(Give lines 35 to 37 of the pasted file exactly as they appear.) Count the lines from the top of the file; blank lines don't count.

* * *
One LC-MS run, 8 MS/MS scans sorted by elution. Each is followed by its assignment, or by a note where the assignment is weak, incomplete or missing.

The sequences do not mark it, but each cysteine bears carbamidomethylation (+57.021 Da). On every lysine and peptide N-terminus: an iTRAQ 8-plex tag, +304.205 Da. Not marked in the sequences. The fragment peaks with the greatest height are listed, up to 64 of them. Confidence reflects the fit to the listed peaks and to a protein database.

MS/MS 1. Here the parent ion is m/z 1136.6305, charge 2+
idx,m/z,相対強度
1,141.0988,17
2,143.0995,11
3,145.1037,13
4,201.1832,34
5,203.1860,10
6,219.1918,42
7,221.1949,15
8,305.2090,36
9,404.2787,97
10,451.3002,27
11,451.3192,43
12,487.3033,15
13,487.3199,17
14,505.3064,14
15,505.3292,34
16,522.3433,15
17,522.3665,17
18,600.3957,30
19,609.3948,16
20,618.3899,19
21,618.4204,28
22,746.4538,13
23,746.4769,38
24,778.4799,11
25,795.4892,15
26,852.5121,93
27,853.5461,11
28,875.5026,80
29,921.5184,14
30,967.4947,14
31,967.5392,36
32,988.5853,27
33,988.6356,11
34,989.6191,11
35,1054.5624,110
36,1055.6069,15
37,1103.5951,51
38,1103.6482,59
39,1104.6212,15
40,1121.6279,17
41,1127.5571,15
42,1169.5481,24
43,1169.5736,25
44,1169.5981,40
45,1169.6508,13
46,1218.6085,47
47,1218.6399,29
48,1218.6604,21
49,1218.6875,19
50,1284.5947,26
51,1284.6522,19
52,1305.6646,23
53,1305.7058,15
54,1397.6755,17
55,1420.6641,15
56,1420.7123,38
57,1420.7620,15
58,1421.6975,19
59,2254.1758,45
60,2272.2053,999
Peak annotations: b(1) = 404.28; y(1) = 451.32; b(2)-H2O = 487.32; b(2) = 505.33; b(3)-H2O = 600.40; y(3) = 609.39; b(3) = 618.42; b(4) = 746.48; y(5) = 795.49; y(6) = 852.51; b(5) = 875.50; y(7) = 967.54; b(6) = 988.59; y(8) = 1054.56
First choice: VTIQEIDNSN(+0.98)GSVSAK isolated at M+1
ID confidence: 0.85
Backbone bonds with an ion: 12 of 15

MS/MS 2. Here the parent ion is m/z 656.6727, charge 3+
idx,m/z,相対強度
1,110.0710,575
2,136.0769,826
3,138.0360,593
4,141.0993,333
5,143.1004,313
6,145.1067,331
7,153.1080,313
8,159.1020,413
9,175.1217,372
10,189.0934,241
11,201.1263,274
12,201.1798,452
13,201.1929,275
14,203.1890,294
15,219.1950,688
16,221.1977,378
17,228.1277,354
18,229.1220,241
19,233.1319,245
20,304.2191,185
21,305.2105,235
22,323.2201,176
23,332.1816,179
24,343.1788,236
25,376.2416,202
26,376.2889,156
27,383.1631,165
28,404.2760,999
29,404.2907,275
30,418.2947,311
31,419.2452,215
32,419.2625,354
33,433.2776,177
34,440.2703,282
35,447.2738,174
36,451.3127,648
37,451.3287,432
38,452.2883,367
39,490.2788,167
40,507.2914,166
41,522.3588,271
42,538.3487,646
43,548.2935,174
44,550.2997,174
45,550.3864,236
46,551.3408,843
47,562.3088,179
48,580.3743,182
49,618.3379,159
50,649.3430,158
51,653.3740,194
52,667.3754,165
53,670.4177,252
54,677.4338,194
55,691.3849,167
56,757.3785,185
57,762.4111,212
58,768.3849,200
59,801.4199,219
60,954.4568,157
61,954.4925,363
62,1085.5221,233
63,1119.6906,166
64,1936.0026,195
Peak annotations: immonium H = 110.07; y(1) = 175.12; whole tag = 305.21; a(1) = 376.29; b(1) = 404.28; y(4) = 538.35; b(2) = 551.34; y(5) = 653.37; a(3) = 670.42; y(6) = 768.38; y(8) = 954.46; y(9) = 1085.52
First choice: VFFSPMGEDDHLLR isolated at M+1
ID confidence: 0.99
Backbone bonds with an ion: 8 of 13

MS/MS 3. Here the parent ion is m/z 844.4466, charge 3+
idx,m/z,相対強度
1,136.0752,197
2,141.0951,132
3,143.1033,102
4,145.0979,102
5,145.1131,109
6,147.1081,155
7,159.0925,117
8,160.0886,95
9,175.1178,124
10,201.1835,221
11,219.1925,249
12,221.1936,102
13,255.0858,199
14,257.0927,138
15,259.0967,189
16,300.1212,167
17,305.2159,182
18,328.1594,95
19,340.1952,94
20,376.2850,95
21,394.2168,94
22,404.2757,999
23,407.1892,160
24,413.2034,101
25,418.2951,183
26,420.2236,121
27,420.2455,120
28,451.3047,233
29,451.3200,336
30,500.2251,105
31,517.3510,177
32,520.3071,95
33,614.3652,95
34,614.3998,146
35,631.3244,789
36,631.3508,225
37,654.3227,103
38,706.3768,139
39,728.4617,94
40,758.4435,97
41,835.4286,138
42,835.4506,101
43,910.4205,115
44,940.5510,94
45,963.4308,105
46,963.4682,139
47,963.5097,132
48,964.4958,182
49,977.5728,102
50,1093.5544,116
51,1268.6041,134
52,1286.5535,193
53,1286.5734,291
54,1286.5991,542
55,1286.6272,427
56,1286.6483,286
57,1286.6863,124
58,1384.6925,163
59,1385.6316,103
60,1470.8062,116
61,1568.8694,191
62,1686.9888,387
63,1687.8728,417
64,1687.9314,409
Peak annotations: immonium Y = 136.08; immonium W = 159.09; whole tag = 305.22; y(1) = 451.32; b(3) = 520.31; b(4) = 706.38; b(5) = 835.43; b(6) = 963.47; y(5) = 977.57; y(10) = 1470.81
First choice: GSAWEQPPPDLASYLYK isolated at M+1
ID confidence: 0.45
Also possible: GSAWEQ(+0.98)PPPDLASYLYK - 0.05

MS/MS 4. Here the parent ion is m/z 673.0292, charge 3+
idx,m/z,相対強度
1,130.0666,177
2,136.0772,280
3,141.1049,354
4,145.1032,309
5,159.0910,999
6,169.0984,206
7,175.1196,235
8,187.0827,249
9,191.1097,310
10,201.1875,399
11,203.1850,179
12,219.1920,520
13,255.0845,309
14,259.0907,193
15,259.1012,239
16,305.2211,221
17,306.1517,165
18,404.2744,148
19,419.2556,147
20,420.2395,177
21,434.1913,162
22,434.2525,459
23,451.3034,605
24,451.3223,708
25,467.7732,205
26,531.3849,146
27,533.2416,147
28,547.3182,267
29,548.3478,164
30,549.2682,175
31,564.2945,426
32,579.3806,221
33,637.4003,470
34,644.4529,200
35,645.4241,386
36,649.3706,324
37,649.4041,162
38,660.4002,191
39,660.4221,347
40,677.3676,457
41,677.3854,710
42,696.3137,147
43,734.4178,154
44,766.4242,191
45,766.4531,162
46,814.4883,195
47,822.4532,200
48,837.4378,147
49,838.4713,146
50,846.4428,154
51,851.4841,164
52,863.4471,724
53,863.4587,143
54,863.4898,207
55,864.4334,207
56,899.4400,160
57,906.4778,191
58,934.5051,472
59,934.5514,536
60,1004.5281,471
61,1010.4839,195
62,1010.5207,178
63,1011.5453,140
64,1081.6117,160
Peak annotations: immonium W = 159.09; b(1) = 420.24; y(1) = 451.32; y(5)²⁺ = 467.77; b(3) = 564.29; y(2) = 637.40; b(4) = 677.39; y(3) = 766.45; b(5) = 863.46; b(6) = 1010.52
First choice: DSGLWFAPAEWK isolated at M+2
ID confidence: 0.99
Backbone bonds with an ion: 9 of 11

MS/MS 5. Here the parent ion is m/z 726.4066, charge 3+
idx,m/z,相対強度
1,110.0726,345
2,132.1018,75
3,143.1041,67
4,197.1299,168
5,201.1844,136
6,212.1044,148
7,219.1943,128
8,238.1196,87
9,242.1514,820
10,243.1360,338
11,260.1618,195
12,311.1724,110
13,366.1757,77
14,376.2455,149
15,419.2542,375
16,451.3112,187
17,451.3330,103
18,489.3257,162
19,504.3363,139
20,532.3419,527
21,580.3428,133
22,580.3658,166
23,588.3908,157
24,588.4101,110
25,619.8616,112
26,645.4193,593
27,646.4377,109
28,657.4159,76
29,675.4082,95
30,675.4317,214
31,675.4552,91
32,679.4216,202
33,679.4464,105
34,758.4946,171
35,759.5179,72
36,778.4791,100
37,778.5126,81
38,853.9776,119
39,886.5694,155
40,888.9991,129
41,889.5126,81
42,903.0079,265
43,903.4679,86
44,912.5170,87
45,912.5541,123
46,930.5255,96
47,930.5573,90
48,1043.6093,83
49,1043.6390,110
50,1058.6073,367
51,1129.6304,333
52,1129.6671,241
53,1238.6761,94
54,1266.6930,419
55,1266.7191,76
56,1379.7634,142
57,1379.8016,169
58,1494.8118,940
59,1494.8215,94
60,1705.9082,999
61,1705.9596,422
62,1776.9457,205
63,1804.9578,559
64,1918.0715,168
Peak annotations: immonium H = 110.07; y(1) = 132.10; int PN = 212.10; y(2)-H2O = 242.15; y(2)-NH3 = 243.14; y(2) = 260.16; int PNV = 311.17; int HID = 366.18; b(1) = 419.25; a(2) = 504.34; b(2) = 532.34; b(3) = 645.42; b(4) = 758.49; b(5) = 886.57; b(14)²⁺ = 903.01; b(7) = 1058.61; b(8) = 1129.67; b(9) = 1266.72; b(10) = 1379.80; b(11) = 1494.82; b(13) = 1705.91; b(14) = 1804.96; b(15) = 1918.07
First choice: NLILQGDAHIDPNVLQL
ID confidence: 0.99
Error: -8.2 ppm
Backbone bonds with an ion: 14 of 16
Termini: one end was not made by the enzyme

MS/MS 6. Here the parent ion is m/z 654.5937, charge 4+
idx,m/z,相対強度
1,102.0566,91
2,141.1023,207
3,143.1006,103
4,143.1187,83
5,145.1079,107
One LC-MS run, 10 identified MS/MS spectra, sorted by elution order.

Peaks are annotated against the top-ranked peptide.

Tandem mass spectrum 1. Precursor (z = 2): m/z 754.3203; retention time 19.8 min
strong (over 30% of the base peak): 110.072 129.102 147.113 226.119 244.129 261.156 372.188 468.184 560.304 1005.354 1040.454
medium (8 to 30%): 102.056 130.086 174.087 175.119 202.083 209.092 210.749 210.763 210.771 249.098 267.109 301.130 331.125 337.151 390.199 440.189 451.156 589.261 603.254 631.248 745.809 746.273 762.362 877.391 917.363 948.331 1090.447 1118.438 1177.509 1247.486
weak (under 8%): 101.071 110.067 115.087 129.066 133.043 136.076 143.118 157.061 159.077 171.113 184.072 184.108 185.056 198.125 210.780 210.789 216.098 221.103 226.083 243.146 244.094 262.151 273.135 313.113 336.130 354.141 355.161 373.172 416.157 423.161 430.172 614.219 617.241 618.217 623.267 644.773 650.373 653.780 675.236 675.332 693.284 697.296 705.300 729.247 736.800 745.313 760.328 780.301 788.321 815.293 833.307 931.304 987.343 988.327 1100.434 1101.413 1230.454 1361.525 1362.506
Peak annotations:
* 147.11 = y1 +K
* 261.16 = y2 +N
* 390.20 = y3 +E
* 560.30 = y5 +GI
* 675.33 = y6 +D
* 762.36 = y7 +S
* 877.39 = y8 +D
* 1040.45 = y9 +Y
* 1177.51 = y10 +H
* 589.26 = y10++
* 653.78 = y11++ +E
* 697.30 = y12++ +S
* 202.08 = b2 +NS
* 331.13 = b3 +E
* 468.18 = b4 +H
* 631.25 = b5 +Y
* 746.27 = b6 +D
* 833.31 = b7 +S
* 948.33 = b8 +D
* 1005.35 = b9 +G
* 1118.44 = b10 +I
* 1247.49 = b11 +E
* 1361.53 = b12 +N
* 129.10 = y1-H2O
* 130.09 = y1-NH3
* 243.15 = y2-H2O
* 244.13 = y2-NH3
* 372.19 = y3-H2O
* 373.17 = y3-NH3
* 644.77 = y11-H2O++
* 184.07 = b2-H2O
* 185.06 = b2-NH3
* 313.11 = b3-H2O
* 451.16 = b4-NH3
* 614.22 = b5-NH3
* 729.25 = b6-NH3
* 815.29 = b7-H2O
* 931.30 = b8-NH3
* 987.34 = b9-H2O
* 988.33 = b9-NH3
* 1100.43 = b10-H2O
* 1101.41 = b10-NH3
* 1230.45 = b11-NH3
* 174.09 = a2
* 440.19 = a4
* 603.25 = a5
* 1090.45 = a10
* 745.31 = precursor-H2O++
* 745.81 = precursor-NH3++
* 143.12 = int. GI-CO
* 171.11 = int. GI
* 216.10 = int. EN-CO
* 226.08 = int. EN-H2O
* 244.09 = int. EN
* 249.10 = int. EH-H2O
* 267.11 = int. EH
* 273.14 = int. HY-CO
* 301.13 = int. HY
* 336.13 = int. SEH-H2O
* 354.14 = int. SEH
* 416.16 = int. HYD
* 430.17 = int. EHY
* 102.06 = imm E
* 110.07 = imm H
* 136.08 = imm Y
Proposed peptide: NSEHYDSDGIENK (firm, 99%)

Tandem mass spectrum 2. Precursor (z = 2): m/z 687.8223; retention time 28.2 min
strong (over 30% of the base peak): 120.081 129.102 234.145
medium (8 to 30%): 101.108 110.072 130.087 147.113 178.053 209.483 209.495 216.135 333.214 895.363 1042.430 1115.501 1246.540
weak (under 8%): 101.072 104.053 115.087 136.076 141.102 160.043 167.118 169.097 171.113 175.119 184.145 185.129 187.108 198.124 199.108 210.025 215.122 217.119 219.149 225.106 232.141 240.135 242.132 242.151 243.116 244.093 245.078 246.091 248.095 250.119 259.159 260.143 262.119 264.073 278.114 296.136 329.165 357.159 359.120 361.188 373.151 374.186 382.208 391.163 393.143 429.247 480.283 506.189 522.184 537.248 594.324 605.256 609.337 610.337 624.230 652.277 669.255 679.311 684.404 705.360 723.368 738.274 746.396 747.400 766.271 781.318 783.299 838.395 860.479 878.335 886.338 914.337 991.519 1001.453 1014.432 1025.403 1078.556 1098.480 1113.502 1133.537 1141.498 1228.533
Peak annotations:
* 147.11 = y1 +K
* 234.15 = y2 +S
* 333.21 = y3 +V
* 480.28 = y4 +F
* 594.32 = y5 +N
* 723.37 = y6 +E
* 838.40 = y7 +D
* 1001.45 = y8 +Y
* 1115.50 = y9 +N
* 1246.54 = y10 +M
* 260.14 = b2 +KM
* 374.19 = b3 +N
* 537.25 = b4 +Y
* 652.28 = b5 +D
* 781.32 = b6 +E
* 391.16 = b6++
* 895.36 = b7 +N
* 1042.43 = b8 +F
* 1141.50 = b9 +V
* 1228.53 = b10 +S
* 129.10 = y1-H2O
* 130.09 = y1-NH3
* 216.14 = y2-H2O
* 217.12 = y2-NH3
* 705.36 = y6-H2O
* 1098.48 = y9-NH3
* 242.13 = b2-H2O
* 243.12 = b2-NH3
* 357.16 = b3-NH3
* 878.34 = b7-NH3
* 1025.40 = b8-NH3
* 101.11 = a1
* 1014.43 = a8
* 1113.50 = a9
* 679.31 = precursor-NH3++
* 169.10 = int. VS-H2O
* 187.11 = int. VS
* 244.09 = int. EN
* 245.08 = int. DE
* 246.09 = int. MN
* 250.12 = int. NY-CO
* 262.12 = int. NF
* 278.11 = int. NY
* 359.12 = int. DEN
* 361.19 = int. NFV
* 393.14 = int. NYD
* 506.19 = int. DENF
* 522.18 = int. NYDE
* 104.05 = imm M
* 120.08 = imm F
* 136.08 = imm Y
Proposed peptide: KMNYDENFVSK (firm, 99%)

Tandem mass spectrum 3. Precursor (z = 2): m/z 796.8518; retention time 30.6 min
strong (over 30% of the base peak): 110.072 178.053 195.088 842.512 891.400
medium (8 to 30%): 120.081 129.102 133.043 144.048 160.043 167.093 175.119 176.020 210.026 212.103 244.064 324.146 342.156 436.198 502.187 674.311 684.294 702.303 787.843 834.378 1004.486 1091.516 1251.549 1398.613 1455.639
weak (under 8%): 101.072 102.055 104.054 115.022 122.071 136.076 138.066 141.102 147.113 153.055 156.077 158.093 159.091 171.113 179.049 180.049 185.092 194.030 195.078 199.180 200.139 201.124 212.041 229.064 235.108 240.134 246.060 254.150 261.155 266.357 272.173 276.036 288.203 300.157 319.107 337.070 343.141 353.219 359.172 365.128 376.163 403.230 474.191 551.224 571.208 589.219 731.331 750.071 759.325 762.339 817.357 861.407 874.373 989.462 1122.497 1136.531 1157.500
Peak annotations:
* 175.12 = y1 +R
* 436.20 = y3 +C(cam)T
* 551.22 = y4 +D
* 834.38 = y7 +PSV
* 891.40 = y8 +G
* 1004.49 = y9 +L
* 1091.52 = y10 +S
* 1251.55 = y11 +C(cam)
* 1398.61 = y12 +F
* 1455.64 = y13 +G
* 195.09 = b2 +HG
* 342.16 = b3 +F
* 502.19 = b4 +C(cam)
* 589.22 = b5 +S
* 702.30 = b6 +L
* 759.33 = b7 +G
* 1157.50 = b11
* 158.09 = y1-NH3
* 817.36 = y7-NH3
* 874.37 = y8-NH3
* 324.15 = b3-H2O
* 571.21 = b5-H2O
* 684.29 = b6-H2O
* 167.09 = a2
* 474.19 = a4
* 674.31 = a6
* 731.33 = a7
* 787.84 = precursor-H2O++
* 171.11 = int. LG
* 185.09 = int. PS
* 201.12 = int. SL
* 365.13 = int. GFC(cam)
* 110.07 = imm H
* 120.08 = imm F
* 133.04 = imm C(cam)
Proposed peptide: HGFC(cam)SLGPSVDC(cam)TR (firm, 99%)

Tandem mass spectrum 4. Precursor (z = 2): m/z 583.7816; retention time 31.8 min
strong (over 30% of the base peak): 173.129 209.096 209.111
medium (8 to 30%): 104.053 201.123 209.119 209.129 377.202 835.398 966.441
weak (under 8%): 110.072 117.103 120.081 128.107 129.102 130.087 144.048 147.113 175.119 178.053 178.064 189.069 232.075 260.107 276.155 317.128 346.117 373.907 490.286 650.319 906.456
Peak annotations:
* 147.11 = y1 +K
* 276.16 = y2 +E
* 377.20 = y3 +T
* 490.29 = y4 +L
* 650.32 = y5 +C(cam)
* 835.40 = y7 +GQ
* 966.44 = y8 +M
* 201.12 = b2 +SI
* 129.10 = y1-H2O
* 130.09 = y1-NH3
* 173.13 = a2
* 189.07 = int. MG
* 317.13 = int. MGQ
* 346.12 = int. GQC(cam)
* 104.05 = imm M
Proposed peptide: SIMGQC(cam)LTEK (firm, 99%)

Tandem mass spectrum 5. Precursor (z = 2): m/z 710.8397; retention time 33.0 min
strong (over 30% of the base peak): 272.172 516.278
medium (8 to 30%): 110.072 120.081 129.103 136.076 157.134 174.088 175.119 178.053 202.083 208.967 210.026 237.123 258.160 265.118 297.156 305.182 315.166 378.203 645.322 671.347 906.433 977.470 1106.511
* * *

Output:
31,967.5392,36
32,988.5853,27
33,988.6356,11